6. #6
    Registered Airpacker's Avatar
    My Boats:
    little cat...BIG MOTOR
    Join Date
    Aug 2001
    Aurora Ontario
    In the event of the driving tires losing contact with the road surface,the wheels will have a tendency to spin,thusly fooling the powertrain control module or on older vehicles the cruise control module into thinking that the vehicle is gaining speed. The result is that the cruise control will throttle back,not accelerate. Most modern vehicles will either shut off the cruise control due to the sudden rpm increase( run away protection) and many equipped with traction control will even apply the brakes. As to "flew through the air faster than it was going on land", ya,thats likely. The wind resistence acting on the vehicle would immediately start to slow the vehicle the instant the driving wheels lost contact with the ground unless it was a) falling off a cliff, b) had one hell of a tail wind or c) was being driven on a planet where physics do not apply to reality.

  7. #7
    Registered McGary911's Avatar
    My Boats:
    Donzi Criterion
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    May 2002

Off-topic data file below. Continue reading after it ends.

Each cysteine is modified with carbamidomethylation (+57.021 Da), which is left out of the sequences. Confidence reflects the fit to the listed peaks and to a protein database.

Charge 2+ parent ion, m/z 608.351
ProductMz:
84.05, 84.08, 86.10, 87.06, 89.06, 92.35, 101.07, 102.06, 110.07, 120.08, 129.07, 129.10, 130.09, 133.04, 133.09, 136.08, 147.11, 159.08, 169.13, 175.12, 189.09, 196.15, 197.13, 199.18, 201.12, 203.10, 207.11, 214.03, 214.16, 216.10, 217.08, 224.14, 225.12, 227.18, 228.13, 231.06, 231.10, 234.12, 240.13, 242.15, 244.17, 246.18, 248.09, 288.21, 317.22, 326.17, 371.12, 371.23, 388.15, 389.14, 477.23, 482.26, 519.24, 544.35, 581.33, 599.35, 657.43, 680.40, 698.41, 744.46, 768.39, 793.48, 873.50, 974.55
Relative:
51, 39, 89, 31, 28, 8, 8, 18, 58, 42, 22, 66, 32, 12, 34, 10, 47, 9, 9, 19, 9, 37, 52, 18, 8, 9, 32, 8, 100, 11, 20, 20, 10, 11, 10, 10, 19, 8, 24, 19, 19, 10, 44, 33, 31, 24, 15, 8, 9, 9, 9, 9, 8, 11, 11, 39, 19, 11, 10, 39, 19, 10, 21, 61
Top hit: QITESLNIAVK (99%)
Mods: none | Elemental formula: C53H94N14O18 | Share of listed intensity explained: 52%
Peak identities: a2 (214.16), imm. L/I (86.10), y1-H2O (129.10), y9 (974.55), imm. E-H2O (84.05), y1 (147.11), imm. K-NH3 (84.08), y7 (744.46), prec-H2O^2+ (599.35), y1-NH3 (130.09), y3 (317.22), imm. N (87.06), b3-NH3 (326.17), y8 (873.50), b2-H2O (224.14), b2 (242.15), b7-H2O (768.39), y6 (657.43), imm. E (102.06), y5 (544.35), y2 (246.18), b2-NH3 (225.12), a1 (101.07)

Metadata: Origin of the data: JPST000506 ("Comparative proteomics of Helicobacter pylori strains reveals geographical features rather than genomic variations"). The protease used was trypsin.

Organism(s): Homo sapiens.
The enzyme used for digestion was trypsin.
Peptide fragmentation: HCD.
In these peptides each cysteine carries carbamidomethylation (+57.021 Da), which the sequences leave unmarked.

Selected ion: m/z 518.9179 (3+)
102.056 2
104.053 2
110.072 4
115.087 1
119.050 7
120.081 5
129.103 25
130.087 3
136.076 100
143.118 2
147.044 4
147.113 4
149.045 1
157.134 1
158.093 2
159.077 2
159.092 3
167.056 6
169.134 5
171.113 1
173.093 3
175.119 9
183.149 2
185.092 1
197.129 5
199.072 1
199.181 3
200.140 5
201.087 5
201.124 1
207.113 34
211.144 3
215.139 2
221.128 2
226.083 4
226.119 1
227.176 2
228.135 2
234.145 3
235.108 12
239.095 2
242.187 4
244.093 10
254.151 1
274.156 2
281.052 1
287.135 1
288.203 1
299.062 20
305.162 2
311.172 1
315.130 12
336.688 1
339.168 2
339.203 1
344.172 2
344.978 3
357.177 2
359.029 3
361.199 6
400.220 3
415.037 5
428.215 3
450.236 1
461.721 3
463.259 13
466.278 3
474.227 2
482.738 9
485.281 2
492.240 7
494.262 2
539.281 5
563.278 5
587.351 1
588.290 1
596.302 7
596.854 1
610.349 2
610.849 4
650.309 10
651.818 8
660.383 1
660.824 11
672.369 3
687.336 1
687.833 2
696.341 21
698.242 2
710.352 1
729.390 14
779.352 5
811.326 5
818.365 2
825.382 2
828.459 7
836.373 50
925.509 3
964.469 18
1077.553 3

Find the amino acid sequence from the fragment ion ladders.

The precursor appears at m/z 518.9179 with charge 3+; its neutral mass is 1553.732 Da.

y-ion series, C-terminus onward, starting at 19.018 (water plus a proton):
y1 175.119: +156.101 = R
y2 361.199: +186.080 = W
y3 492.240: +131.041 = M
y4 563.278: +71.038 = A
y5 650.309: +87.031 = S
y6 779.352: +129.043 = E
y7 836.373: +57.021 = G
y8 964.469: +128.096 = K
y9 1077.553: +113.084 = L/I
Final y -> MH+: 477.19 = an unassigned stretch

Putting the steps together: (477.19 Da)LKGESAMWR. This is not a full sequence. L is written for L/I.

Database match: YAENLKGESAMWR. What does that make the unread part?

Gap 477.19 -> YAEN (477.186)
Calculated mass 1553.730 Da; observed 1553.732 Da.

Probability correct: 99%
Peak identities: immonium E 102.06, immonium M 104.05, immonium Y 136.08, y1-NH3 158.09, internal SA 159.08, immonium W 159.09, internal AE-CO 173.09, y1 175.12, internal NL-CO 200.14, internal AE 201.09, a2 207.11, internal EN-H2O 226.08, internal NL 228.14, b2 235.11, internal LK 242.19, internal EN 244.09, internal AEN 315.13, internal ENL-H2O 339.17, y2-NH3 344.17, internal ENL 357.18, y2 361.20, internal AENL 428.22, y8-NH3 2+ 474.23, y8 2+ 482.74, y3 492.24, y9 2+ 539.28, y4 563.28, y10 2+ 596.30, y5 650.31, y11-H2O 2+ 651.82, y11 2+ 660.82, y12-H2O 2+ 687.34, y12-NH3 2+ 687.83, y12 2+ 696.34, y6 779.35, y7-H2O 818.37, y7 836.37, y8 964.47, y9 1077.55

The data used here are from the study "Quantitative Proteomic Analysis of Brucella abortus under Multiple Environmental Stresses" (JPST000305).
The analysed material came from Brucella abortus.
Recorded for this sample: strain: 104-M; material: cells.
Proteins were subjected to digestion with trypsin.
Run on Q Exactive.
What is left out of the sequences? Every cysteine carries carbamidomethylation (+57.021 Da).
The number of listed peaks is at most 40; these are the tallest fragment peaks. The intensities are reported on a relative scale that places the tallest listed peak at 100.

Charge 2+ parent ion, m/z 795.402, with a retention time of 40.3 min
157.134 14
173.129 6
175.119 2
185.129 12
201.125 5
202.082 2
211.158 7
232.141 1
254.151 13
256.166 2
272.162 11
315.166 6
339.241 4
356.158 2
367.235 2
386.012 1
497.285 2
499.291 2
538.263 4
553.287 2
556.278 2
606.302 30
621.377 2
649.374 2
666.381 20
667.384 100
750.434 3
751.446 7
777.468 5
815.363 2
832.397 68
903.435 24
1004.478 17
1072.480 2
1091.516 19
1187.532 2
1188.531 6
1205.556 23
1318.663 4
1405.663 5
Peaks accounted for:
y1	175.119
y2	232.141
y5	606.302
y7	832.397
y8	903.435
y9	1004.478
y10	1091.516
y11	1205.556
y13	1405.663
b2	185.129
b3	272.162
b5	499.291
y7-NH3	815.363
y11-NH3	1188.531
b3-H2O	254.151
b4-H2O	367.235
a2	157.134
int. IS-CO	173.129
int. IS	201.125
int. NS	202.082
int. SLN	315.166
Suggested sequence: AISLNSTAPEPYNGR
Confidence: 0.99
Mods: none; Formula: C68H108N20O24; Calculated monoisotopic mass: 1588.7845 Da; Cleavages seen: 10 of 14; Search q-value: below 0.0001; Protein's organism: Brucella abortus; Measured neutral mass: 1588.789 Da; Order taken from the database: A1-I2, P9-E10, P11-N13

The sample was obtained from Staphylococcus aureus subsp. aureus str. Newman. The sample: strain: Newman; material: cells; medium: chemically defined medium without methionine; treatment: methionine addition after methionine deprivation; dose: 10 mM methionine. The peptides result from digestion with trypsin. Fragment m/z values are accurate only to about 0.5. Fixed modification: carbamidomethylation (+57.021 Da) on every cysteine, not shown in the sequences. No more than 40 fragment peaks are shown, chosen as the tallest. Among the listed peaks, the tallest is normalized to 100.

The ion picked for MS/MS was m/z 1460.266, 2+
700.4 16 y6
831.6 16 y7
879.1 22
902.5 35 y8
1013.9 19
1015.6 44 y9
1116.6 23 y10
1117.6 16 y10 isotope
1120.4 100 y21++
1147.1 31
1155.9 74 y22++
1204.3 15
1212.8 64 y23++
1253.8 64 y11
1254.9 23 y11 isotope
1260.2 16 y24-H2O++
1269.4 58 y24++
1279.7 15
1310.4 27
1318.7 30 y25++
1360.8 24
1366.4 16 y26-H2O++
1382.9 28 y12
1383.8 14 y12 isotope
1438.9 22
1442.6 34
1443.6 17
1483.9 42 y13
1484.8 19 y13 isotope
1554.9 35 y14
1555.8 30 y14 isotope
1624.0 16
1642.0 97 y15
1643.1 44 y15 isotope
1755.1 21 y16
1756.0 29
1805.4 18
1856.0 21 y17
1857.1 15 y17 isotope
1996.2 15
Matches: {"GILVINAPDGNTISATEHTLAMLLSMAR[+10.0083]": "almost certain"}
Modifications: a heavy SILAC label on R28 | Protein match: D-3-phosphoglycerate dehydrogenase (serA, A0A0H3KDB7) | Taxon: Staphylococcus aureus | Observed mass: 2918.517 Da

Jacksonville, FL
    The only way i can see that scenario working, is if the speedo runs off the non-drive wheels, getting the speed reading from the ABS sensors, or whatnot. Then the moment the non drive wheels left the pavement, they would immediately slow, which the cruise control would read, as a slowdown, and apply throttle.

  8. #8
    Registered Jolley's Avatar
    My Boats:
    25 Ocean Express
    Join Date
    Jan 2002
    Cass Lake Michigan

    Thumbs up

    Thanks Guys' I'll pass this along to the sticker people (mandates and such ) here at 'Daimler(Damnear)Chrysler'.......... I've always thought that was something that needed to be emphasized as the vehicle doesn't just cruise when the tires break loose............ I am guilty of doing it pulling sleds up north being in a false sense of security, in fact the cruise/antilock hardware/software can't judge actual ground speed.......not yet but ...........stay tuned until that type of simple dynamic (basic gps function) is added to all the electronic packs across the board ............ Until that time this will remain an important concern........

  9. #9
    Official OSO boat whore Charter Member
    My Boats:
    8' row boat
    Join Date
    Oct 2000
    Mequon, WI
    I always found it interesting how a decerating car "will take take off like an airplane." Technicalities aside, it is some good advice. Guess that's one advantage for front wheel drive.

  10. #10
    My Boats:
    23 wellcraft nova
    Join Date
    Jul 2001
    the eastern shore of the Chesapeake Bay

    Cruise control in control

    Just to see what would happen one day, driving a floor console AT, I bumped the shift lever into nuetral with the cruise set. I knew what might happen, so I had a foot ready for the brake pedal, damn did stuff happen fast. Maybe what happened in the incident mentioned earlier in this thread was that the engine spooled up and then the vehicle took off as traction was regained? Scary regardless.